The world could lose half of its best coffee-growing land under a moderate climate change scenario. Brazil, which is currently the world’s largest coffee producer, will see its most suitable coffee-growing land decline by 79 percent.
That’s one key finding of a by scientists in Switzerland, who assessed the potential impacts of climate change on coffee, cashews, and avocados. All three are important, globally traded crops that are mainly produced by small-scale farmers in the tropics.
Coffee is by far the most important with an expected revenue of , while the figures for avocado and cashew are respectively $13 billion and $6 billion. While coffee mainly serves as a stimulatory beverage, avocados and cashews are widely consumed food crops that are rich in monounsaturated plant oils and other .
The major take-home message from the new study is that predicted climatic changes are likely to result in significant declines in the amount of land suitable for growing these crops in some of the main regions where they are currently cultivated. In turn, this could impact both growers and consumers around the world.
To date, most research into the future impacts of climate change on food has focused on principal staple crops such as wheat, maize, potatoes, and oilseeds that are grown in temperate regions. This has mirrored the tendency of climate scientists to focus on the potentially severe impacts of climate change on temperate ecosystems, especially due to altered temperature and rainfall patterns.
In contrast, there has been that constitute about 40 percent of global land area where more than 3 billion people make their living, with as many as expected to do so by the 2050s.
The tropics also sustain vast reservoirs of biodiversity, as well as areas to that provide income and food for their huge human populations. The new research confirms and significantly extends findings from the relatively small number of existing studies on coffee, cashew, and avocado crops.
An important innovation in the study is to examine land and soil parameters in addition to purely climatic factors such as temperature and rainfall patterns. This enables them to provide a more nuanced view of future impacts that might significantly change the suitability of some tropical regions for growing certain crops due to changes in factors such as soil pH or texture.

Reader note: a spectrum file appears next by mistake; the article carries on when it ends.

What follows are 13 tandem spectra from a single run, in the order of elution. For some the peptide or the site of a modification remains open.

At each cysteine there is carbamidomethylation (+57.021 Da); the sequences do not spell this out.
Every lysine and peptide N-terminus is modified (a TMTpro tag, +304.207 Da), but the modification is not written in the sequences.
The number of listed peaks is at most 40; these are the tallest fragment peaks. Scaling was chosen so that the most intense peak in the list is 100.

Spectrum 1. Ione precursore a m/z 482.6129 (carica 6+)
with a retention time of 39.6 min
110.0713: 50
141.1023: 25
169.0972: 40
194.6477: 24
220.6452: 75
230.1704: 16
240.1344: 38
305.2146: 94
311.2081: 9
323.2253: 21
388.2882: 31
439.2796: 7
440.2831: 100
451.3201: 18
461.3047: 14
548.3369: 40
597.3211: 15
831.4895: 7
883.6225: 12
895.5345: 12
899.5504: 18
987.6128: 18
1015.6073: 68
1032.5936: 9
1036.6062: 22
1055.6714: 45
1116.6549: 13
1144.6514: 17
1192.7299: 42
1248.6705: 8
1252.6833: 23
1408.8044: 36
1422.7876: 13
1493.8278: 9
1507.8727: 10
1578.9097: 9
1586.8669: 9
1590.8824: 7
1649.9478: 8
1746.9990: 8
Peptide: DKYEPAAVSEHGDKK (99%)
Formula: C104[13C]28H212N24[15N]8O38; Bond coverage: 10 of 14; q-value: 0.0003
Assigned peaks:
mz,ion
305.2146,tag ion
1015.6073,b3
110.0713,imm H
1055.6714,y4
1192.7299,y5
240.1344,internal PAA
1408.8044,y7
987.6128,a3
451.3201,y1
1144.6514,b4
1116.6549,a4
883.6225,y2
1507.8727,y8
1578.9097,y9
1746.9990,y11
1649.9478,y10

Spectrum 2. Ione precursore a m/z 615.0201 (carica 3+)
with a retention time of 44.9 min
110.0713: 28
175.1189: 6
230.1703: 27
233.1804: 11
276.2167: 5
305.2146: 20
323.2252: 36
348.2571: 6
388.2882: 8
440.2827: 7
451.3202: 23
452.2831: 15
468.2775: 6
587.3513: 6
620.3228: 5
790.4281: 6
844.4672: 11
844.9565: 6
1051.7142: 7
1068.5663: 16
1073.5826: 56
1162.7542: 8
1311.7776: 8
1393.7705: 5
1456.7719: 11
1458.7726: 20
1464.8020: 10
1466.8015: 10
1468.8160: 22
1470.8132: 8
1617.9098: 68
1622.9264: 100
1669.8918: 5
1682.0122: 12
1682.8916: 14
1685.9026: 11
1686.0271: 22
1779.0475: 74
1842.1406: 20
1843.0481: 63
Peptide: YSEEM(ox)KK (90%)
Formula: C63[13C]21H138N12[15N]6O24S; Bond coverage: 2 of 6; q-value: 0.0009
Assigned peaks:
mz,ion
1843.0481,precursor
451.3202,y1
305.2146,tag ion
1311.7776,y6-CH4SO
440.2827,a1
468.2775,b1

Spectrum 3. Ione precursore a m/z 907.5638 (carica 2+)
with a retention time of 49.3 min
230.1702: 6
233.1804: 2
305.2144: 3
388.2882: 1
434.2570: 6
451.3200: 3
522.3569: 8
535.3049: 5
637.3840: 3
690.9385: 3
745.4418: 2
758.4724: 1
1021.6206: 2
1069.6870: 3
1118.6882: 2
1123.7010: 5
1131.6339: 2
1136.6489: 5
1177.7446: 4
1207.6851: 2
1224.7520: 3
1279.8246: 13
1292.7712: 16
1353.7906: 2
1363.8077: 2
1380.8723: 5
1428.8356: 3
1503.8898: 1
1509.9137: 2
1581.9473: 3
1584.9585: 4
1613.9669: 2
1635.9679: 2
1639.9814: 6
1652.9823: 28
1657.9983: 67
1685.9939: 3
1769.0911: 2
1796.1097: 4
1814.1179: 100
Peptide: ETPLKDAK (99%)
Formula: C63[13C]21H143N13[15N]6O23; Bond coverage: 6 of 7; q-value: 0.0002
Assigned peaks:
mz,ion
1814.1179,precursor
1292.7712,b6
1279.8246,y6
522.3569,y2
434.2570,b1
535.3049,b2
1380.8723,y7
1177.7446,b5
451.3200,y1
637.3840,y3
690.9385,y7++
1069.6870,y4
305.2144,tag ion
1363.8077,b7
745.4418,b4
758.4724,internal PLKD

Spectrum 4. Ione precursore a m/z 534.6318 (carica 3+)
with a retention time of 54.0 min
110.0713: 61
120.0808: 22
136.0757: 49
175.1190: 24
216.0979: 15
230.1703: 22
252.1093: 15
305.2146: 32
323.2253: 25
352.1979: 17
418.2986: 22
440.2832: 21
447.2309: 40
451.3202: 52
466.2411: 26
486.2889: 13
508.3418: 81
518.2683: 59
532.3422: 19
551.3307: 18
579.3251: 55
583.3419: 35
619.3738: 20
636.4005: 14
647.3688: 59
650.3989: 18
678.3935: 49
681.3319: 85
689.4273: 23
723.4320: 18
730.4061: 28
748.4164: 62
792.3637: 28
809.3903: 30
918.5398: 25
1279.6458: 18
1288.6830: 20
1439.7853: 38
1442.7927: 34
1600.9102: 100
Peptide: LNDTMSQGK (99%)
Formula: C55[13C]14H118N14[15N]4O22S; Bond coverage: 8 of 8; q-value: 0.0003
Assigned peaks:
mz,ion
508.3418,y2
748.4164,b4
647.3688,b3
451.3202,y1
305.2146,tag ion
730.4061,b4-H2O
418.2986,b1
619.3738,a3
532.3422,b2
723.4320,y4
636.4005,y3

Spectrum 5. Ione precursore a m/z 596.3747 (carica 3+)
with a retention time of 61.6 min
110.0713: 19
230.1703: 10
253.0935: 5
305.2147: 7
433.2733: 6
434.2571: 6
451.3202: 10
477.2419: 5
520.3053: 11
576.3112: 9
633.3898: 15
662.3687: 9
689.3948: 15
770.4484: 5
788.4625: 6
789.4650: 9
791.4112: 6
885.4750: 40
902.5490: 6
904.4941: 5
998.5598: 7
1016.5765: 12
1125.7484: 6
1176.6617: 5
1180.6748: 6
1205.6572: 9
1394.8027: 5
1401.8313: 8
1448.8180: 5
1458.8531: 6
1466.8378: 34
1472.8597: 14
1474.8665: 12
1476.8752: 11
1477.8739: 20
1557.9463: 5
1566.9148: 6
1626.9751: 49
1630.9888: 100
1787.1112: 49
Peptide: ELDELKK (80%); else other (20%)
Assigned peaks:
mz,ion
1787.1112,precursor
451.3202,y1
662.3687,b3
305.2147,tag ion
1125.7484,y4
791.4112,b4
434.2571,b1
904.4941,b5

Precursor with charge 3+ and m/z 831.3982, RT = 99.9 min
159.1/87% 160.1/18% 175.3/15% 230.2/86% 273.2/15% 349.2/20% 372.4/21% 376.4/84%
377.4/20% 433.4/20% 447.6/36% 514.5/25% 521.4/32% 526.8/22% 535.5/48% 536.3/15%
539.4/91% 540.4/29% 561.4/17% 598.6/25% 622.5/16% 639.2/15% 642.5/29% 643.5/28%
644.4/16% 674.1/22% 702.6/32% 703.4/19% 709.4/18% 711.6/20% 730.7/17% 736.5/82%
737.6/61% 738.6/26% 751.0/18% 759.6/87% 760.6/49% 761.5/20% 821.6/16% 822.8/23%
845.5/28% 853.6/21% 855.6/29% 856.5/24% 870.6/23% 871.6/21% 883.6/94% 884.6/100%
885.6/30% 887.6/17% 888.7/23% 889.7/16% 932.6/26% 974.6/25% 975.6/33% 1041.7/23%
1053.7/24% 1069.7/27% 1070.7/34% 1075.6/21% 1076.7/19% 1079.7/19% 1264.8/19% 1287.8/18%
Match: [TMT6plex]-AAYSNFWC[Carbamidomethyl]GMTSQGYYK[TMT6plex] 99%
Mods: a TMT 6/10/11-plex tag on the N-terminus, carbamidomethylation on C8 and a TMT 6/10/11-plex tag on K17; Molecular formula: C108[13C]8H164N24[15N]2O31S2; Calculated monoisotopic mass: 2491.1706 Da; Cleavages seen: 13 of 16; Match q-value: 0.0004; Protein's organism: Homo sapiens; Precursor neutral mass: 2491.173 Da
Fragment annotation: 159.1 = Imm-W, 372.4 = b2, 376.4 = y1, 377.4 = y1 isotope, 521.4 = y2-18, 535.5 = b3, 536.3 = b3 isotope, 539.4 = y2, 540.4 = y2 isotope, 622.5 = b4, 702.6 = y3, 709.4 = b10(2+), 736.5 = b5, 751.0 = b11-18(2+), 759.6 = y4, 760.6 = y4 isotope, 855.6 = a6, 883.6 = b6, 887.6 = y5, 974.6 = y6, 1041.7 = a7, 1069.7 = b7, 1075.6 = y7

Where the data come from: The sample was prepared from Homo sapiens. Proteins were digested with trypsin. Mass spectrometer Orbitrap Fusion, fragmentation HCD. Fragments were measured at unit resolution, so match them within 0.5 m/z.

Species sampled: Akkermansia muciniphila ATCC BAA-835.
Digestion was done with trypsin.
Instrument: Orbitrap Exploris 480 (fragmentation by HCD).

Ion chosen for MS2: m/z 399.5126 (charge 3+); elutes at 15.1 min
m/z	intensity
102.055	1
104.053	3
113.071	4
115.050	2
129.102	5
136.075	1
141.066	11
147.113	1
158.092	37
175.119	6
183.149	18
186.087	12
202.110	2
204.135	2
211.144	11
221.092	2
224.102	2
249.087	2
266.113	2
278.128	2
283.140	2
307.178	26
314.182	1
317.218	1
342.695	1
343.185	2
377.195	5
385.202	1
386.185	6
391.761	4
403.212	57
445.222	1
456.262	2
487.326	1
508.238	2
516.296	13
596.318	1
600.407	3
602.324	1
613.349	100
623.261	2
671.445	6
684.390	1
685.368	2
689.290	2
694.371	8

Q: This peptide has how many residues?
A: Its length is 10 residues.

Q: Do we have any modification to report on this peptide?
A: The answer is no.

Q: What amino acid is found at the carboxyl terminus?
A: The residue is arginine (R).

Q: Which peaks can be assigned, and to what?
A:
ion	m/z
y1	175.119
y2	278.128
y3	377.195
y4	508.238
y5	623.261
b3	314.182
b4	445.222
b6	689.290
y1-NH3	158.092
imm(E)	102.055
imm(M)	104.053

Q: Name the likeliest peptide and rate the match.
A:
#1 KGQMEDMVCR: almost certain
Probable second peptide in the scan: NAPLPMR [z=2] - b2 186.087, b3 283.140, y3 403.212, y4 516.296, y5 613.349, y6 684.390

The new study complements other recent research into oil palm. Though controversial and often , oil palm is still one of the most important tropical crops in terms of human nutrition, helping feed more than 3 billion people.
Colleagues and I recently reviewed several modelling analyses of how climate change could impact the . The stark conclusion was that tree mortality is likely to increase significantly after 2050, possibly wiping out much of the crop in the Americas. In addition, incidence of the major stem rot disease was predicted to increase drastically across Southeast Asia.
Surprising Extent and Complexity
Collectively, these studies are beginning to reveal the surprising extent and complexity of the impacts of climate change and associated factors on some of the most grown crops in the tropics. Importantly, the impacts will not be distributed evenly and some regions might even benefit from climate change.
For instance, parts of China, Argentina and the United States (US) are likely to become more suitable for coffee growing just as the likes of Brazil and Colombia see their land become less suitable. It is likely that many of these changes are now “locked in” at least for the rest of this century, irrespective of the disappointingly sluggish response of global leaders in terms of reducing greenhouse gas emissions.
Therefore, it will be necessary for us to adapt to the ongoing changes in the tropics, for example, by shifting cultivation of specific crops to different regions where climate impacts will be more benign. However, it seems likely that, whatever mitigation measures are adopted, many tropical crops will become scarcer and hence more expensive in the future. In terms of coffee, it might even move from a cheap everyday beverage to a to be sampled on special occasions, rather like a fine wine.
(Denis J Murphy is a Professor of Biotechnology, Head of Genomics & Computational Biology Research at the University of South Wales. This article was originally published on The Conversation. Read the original article here.)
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